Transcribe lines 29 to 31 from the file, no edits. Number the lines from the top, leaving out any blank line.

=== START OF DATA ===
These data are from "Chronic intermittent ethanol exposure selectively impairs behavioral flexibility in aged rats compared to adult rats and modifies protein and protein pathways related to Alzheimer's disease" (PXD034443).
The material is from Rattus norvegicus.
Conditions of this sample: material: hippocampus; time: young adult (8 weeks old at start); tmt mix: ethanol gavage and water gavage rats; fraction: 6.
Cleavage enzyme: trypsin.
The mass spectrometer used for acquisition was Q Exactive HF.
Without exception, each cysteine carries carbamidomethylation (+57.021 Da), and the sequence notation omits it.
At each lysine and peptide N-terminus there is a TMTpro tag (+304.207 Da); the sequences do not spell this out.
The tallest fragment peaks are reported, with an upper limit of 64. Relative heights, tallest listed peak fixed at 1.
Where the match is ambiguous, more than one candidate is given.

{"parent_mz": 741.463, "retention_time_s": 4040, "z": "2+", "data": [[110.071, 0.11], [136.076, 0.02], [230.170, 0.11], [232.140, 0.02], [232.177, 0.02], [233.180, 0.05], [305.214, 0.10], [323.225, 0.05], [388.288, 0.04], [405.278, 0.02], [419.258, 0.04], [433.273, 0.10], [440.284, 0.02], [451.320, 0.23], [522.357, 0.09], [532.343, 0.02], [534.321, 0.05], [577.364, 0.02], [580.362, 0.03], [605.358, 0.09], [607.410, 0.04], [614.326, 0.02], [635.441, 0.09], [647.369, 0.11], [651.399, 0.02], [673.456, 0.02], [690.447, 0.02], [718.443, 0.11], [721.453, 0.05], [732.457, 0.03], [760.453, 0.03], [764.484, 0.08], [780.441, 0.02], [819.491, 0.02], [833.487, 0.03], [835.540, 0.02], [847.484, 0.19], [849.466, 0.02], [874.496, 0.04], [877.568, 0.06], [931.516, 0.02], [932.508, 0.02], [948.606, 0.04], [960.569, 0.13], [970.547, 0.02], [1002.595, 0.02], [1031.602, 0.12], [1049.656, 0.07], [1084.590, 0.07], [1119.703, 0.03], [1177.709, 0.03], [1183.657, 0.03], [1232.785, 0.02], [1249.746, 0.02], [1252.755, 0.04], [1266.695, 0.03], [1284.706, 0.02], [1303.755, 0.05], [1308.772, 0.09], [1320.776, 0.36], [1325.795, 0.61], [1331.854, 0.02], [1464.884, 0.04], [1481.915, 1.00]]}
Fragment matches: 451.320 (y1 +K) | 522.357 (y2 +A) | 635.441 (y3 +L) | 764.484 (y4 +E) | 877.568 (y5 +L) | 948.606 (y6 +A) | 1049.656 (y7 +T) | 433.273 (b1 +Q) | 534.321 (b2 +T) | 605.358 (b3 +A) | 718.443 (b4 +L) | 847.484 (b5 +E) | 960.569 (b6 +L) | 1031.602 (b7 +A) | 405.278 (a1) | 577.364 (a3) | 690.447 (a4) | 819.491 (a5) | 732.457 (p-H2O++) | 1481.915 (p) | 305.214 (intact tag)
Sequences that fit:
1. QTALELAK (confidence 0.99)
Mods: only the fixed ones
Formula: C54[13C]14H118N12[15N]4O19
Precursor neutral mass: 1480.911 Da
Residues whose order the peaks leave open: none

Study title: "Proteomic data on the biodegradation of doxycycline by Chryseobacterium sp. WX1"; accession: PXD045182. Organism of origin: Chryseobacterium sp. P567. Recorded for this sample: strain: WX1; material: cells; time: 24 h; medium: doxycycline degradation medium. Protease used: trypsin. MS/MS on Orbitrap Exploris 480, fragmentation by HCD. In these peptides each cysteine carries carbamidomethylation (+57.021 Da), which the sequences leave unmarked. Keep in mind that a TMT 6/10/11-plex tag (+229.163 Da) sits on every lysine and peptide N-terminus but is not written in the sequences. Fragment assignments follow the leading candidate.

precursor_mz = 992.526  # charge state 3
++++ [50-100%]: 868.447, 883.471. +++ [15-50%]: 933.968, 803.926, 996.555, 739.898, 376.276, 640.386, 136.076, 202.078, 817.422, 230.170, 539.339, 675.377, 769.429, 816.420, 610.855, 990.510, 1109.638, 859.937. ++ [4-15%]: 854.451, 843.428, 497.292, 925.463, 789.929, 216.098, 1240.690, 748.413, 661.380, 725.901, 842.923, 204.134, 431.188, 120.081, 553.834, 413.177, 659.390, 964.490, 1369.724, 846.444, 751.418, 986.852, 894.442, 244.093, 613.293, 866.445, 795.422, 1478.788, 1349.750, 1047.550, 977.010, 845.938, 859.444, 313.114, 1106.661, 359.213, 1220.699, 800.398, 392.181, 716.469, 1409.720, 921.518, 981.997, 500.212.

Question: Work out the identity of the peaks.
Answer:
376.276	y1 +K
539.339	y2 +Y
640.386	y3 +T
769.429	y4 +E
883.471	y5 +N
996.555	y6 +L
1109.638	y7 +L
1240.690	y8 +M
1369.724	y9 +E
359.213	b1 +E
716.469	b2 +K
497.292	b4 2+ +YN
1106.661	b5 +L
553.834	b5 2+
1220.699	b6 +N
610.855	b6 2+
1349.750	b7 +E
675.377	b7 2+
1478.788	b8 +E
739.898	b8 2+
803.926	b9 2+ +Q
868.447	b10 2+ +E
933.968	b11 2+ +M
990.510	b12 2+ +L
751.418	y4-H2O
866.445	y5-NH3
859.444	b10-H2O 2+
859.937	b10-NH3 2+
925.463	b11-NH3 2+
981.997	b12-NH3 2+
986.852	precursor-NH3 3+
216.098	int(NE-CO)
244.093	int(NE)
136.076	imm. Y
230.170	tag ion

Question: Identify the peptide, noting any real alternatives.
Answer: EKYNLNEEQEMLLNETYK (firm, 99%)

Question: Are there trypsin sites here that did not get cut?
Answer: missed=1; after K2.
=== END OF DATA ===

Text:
1109.638	y7 +L
1240.690	y8 +M
1369.724	y9 +E